The ongoing coronavirus pandemic and the rise of the omicron variant are impacting the restaurant industry — and in the world of steaks, it’s apparently led to a pile-up of meat as steakhouses cancel orders.
Andrew Neva, owner and vice president of operations at the Northwest Meat Company in Chicago, has seen this impact firsthand.
In a recent interview with FOX Business Network’s Grady Trimble, Neva shared the news that he purchased about $25,000 to $30,000 worth of meat to prepare for restaurant demand — but the pandemic has presented unexpected challenges for his business.
"Prior to omicron, I purchased all this product because as we know, everyone wanted to get out. So, I bought all this product in October, had to pay for it in November," Neva explained.
"Then when omicron came … all my high-end steakhouses canceled their reservations. So as a result, now I’m sitting on all this product that I still haven’t gotten paid on."
These unsold high-end cuts are now sitting in the wholesale meat distributor’s freezer as the company awaits a change in demand.
In a phone interview with FOX Business Digital on Sunday, Neva said the current surge of COVID-19 infections has led to more consumers sheltering in place rather than going out to dine at restaurants.
As of Jan. 23, 2022, data from the Johns Hopkins COVID-19 Dashboard shows that more than 283,890 people have been infected with the respiratory virus in a 28-day period in Cook County — which is home to Chicago, the third-largest city in the U.S.
The state of Illinois as a whole has seen 752,060 infections in the same period, according to the online tracker.
"With the omicron variant in Chicago and the sheer number of people becoming sick and then obviously the fear of gathering in large groups, especially indoors, you've had a lot of cancellations," Neva said. "The portion of the business that was affected was kind of your high-end steakhouses. You know, those are for your holiday parties, your once-a-year gatherings, your special events."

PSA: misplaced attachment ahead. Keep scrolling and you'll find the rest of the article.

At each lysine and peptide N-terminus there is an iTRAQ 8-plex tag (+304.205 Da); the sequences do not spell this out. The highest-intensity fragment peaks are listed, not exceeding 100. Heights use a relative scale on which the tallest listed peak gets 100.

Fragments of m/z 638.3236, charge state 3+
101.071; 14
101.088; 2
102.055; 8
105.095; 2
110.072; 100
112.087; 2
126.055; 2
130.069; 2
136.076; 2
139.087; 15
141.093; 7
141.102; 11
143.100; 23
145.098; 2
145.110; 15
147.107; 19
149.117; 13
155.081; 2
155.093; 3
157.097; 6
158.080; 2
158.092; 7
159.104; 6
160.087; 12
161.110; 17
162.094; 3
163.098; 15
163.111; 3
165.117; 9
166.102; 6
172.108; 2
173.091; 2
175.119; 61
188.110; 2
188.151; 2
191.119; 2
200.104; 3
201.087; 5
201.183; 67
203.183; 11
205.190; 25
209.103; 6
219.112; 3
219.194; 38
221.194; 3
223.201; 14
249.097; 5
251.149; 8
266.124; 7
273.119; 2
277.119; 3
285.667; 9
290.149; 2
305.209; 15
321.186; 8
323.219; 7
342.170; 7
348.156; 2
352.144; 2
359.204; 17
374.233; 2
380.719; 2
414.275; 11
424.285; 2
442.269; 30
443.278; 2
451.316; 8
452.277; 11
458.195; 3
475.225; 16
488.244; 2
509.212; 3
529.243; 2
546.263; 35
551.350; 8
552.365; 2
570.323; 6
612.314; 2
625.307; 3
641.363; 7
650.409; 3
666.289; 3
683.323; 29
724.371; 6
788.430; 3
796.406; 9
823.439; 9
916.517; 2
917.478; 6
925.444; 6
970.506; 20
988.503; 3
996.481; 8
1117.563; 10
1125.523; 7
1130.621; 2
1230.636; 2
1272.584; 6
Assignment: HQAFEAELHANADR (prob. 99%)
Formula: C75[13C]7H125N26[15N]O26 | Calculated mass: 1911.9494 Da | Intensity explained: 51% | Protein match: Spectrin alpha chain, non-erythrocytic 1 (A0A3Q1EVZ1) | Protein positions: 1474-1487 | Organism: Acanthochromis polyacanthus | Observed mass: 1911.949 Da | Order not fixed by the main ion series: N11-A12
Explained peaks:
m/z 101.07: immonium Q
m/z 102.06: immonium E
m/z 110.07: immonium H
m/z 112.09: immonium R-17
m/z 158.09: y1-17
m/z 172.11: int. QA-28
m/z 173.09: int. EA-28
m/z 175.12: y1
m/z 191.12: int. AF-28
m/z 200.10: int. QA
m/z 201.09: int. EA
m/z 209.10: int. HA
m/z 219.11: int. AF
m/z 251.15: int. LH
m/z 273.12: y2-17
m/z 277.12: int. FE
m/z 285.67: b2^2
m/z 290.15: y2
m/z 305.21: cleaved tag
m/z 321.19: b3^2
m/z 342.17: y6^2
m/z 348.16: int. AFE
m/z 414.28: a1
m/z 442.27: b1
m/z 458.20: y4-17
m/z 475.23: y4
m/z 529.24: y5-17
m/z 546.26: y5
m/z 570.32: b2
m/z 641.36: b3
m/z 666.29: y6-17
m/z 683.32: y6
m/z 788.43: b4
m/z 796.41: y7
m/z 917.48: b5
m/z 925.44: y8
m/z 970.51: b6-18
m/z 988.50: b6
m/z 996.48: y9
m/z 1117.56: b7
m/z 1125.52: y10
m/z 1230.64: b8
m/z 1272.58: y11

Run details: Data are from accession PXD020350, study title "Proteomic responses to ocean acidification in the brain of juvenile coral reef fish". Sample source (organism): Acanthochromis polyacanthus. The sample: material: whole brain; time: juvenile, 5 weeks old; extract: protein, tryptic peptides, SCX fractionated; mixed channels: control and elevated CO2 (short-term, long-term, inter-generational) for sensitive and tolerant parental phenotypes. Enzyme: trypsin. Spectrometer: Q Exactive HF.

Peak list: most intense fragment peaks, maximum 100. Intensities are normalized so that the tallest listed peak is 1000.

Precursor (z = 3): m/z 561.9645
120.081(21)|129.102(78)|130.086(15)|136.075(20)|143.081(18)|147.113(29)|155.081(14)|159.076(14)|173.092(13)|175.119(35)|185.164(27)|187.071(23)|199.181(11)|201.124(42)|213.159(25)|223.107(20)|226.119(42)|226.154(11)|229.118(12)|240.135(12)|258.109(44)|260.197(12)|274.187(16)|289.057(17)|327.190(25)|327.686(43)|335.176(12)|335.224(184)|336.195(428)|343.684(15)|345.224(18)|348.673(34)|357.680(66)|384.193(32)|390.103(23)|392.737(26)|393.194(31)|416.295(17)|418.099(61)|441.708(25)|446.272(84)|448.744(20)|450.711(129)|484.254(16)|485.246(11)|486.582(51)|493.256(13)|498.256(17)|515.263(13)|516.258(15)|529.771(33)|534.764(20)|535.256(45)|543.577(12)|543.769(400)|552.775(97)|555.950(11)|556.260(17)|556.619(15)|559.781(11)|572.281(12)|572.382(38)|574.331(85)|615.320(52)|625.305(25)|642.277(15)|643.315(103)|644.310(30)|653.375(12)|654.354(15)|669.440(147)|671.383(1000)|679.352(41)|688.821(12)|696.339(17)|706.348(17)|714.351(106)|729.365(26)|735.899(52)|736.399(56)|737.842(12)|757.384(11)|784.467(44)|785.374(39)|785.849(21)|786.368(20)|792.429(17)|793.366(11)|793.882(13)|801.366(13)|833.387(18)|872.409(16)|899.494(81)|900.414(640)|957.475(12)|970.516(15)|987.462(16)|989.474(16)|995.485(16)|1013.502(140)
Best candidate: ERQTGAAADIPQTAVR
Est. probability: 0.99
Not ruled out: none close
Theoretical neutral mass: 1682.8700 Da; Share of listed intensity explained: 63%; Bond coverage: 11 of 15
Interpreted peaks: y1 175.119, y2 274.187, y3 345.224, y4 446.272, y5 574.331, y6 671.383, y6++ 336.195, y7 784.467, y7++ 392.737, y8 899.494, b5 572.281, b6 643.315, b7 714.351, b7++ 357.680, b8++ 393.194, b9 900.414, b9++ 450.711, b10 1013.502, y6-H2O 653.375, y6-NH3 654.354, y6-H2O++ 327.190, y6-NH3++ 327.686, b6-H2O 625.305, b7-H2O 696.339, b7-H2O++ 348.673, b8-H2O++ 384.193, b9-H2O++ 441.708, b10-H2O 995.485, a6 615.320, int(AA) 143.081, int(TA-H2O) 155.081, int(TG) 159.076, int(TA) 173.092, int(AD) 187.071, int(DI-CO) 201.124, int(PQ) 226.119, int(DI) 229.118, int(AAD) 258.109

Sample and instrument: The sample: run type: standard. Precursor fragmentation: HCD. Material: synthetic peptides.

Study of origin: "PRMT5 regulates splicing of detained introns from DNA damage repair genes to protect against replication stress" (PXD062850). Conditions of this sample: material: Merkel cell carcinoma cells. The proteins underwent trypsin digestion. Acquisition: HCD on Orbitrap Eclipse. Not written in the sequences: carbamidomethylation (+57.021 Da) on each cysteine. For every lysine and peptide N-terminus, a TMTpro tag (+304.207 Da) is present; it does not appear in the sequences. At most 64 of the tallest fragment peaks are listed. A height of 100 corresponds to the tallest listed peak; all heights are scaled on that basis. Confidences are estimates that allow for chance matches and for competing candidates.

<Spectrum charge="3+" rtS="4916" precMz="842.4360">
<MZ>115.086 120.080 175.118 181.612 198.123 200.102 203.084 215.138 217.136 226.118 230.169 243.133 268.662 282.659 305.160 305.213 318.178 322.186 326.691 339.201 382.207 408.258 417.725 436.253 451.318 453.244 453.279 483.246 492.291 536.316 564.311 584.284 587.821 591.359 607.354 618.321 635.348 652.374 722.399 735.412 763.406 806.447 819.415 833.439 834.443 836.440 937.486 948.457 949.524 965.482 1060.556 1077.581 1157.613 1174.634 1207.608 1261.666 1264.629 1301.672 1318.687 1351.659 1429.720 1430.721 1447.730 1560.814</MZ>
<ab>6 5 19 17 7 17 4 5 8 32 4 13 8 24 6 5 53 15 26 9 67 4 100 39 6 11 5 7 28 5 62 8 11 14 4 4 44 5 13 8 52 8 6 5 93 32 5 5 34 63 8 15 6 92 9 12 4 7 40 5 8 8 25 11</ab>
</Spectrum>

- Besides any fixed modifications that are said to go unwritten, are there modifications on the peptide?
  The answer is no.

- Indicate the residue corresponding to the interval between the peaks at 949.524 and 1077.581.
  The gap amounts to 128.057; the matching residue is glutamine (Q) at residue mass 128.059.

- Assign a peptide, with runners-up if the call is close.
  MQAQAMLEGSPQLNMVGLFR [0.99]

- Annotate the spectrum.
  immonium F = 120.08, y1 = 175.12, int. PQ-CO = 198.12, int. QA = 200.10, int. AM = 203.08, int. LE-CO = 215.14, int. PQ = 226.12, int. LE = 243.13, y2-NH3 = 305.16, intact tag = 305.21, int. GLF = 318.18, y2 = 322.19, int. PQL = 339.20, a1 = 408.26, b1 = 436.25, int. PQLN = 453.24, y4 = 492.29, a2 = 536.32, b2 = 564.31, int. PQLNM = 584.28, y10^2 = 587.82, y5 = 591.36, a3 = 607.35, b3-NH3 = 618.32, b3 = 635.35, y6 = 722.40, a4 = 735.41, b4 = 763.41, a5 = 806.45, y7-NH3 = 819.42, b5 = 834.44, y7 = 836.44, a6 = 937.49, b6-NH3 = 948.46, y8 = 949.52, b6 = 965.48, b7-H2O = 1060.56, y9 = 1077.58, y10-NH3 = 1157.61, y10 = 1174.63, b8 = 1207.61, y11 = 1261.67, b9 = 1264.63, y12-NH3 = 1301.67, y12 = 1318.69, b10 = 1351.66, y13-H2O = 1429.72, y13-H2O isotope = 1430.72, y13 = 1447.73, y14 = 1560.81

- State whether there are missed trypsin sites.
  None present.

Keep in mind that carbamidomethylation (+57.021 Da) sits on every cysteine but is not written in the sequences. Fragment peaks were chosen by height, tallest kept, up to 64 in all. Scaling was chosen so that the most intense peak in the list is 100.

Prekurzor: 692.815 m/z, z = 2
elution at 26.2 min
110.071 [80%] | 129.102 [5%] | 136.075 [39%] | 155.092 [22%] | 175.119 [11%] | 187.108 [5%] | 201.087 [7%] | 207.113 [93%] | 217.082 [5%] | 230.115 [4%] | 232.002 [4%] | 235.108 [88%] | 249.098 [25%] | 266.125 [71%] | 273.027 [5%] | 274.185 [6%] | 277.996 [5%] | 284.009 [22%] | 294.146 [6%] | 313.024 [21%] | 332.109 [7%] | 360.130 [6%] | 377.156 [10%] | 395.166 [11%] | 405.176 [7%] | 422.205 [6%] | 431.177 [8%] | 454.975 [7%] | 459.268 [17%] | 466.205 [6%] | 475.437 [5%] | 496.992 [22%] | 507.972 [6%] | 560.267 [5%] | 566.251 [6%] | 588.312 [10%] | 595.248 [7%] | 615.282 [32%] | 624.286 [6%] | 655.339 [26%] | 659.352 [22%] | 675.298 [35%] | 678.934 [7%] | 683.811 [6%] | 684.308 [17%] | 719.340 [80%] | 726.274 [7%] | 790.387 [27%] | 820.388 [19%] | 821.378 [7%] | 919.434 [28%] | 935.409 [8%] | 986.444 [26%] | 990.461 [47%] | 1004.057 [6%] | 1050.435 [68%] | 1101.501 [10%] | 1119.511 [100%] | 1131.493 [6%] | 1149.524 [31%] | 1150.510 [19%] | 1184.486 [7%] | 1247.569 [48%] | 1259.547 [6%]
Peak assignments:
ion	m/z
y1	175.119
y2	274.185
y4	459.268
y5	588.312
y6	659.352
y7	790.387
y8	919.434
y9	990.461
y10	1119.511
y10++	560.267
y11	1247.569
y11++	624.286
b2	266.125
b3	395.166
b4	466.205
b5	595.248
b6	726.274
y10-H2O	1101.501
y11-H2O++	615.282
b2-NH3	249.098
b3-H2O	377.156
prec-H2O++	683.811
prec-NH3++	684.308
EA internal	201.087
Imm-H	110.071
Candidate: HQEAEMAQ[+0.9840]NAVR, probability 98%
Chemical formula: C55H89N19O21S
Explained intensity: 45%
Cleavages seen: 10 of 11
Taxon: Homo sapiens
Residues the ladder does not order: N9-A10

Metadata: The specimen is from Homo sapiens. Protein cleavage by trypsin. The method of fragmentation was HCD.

He continued, "Well, those are going to be the first to go and they were the first to go. So, therefore, any of the product I bought for that high-end market is still on my shelf."
Restaurants that haven’t canceled wholesale orders are sitting on cuts of meat as well and are likely storing it in their coolers until regular dining business eats it all, Neva added.
While Neva expects to see a modest industry rebound around Valentine’s Day, other factors that are possibly playing a role in thawed meat demand include rising prices and severe winter storms.
"It's a lot more expensive to go out. Inflation is rampant in our industry. Our food inflation is hovering around 20%. So, if you go out, it's going to cost you a lot more," Neva said.
"Plus the weather — we had a major snowstorm. If you get a massive snowstorm, then forget about it."
Neva continued, "My clients are planning [on] special venues and all that. But, what people do will remain to be seen."
He also said, "I'm going to plan for it, but at the end of the day, it’s going to be what it's going to be, and I'm just going to ride with it."